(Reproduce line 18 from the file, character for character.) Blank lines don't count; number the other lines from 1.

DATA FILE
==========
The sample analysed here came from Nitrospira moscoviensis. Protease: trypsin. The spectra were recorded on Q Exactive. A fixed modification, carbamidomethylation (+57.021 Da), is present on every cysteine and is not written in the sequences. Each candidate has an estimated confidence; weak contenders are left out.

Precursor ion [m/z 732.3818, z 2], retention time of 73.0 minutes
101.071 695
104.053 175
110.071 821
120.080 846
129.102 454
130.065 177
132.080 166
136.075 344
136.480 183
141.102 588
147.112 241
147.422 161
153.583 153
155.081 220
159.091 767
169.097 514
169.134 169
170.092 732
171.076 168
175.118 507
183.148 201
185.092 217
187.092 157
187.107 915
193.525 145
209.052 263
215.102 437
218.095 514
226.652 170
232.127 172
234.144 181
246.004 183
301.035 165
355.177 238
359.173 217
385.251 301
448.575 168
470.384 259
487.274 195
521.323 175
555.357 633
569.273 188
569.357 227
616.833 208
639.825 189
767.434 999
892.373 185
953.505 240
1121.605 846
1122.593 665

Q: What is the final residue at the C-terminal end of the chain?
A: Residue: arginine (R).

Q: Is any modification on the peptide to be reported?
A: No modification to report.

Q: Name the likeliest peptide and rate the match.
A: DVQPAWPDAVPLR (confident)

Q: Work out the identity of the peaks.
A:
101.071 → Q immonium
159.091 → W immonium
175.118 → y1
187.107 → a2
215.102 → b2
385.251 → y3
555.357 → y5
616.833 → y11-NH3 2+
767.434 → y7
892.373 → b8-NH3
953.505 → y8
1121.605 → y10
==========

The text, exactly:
169.097 514